The third story, ‘The House in Goblin Wood’ (1947), concerns the adult Victoria Adams — Posh Spice! — who disappeared from the eponymous isolated house as a child when all windows and doors were locked and bolted, and when she returns to visit it as an adult in the company of famed misanthrope Sir Henry Merrivale…well, what do you think happens? You’re lulled astray by an effortless assumption here, an absolute coup of casual plotting, and the resolution is that kind of clever that borders on the ridiculous but is so finely done that you’ll let him have it. A masterpiece in short story writing, this, and I’m wondering if there’s some universe crossover here with the Goblin Wood mentioned in Till Death Do Us Part. Whaddaya reckon? Yeah, okay, probably not.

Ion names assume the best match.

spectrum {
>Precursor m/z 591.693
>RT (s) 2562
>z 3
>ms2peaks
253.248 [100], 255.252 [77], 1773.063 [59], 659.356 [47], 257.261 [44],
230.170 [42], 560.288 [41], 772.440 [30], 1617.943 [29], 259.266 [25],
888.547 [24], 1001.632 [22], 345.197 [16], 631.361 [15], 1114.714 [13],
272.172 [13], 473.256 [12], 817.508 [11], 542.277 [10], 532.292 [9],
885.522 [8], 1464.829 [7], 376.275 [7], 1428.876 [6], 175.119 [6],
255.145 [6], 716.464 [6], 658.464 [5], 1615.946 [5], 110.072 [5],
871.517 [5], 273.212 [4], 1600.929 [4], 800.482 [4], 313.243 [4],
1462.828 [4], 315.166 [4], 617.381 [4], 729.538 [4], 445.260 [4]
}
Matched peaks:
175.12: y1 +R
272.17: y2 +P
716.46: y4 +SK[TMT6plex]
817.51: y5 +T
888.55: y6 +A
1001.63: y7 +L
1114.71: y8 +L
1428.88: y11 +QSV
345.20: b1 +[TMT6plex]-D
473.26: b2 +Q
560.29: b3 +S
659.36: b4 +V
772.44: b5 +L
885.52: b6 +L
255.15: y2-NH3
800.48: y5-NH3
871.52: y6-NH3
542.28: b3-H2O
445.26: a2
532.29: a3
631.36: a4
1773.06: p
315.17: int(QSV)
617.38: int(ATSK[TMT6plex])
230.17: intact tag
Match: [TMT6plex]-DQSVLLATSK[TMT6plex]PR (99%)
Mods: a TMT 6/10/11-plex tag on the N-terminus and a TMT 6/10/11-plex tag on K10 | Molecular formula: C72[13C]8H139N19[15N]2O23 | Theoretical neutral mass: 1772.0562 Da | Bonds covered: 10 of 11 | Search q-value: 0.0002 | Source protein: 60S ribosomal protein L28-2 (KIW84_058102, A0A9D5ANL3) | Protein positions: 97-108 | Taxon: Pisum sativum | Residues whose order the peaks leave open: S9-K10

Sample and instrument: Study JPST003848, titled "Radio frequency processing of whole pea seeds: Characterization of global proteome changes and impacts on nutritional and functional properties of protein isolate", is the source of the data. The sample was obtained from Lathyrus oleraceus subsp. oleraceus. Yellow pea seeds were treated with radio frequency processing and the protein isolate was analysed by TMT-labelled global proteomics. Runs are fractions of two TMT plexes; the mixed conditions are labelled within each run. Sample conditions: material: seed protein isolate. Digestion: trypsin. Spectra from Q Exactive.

‘The Wrong Problem’ (1936) will be familiar to anyone who has read The Black Lizard Book of Locked Room Mysteries, and is probably my least favourite Carr story to date. It’s fine, and contains two seemingly-impossible murders that are related and solved from a new perspective, but the one that actually requires explaining veers into the ‘unlikely technical explanation’ territory that does no-one any favours. It’s Carr at his most Chestertonian, which will probably delight some of you, but I’m more a fan of Carr being Carr than engaging in unflattering mimesis of a lesser talent.
The best way to describe ‘The Proverbial Murder’ (1943) is “a product of its time” as it’s rather long on wartime paranoia and pesky Germans. It feels very much like a public information film in story form, complete with a speech at the end about the dangers faced by spies and the like…the kind of heavy-handed moralising I haven’t seen since I stopped watching kids’ TV shows about aged 12. Good to see so much Fell condensed into so few pages, though — he doesn’t show up until about halfway through, and is captured as perfectly as in any of the novels. A masterful piece of characterisation by action and speech that many authors could learn from.